“Our goal at Bladen Early College High School is a learning environment that will change lives and create opportunities for all students in Bladen County.  I am excited about partnering with the community college and the parents of Bladen County to ensure that our students are college and career ready.  Our goal is for the students to possess critical thinking skills, academic knowledge, technological skills and be ready to meet the needs of their community,” said Smith.

The Bladen Early College High School will offer four curriculum pathways for students in Allied Health: CNA and EMS, Information Technology, Industrial Technology and Machining, and an Associate in Science.

Interested parents and eighth grade students are invited to attend a Bladen Early College High School Parent University information session on Monday, February 19 at 6:00 pm in the auditorium of Bladen Community College.

Designated funding for Early College is allotted by the North Carolina General Assembly from the Cooperative Innovative High School Programs.

Breakfast Champions in Bladen

posted Jan 10, 2018, 5:33 AM by Valerie Newton   [ updated Jan 10, 2018, 5:33 AM ]

Congratulations to Elizabethtown Middle and East Bladen High schools for being named Breakfast Champions for North Carolina.

No Kid Hungry sponsors a breakfast challenge each year which recognizes schools with the highest breakfast increase over a year. Every school in the state is analyzed and this year Elizabethtown Middle School has the 3rd highest increase for middle schools and East Bladen High School has the 2nd highest increase for high schools in the entire STATE! This is awesome and shows their love and dedication to the students in Bladen County!

Inclement weather make-up days announced

posted Jan 9, 2018, 12:07 PM by Valerie Newton   [ updated Jan 9, 2018, 12:07 PM ]

The board of education has approved the following days as make-up time for students for the January 2 through 5, 2018 delays, early release, and closings due to inclement weather. 

January 25 is now a regular student day in place of being closed on January 4. 

Because the district had additional student time built in the school calendar to accommodate two inclement weather days, January 5 will be used in place of one built in day.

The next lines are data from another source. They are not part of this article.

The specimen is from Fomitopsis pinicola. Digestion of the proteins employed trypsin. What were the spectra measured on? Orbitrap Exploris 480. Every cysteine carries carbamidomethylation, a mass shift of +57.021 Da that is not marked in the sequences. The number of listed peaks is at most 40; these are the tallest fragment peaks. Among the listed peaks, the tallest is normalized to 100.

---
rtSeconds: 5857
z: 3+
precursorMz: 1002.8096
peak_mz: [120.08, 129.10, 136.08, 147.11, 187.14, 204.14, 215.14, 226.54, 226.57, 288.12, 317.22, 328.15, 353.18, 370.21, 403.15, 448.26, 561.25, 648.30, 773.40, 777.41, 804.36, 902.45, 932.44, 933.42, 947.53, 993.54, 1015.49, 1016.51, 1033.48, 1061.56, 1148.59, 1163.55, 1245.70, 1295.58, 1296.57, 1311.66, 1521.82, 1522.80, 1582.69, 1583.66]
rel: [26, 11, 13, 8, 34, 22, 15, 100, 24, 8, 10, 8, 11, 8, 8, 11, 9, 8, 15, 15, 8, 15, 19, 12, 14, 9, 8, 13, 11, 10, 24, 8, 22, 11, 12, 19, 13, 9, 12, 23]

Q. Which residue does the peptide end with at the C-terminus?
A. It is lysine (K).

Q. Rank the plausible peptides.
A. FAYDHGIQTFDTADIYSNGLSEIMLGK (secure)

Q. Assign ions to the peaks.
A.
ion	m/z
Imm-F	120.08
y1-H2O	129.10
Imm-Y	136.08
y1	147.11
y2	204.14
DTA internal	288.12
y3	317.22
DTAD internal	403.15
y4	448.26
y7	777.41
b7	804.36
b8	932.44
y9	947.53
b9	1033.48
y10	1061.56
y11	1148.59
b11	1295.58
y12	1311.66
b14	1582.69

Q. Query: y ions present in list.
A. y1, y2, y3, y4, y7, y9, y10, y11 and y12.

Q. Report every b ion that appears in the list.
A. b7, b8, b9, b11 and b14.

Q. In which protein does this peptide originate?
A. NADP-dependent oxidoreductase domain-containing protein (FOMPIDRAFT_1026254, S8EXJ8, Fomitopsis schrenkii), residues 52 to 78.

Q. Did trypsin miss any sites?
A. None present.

Due to a two-hour delay on January 2, a two-hour early release on January 3 and a two-hour delay on September 11 for Hurricane Irma, the remaining one day of additional inclement weather time has been exhausted. 

Going forward, should there be any additional inclement weather days, time will need to be made up by students and employees by either additional days (which can include holidays) or additional time added to the school day. 

Built in time for student days missed does not include any time that employees miss.  Therefore, any day that employees don't come to work must be made up. Saturday, January 27 will now be an optional workday for employees in place of time missed on January 4. 

In place of time missed on January 5, employees will make up the time by either taking leave or completing make up time.  

June 14 is now a required teacher workday in place of January 25 now being a regular school day. January 25 was originally scheduled as a required teacher workday. 

CTE is Tops in the State

posted Dec 13, 2017, 7:30 AM by Valerie Newton   [ updated Dec 13, 2017, 8:30 AM ]

The 2016-17 North Carolina Career and Technical Education Credentialing Data report shows that since 2011, the first year credentialing data were compiled at the state level, the number of credentials reported by Career and Technical Education students has grown from 24,782 to over 140,000.
The attainment of an industry-recognized certification or credential ensures that students graduate from high school globally competitive for work and post-secondary education.

An industry-recognized certification or credential helps businesses
Save many hours of training time because their new hire is already trained.
Be confident that the credential holder has already learned a specific set of skills.

An industry-recognized certification or credential helps students
Validate their knowledge and skill attainment with an industry-recognized certification.
Stand out in a field of job applicants.
Start at a higher salary level.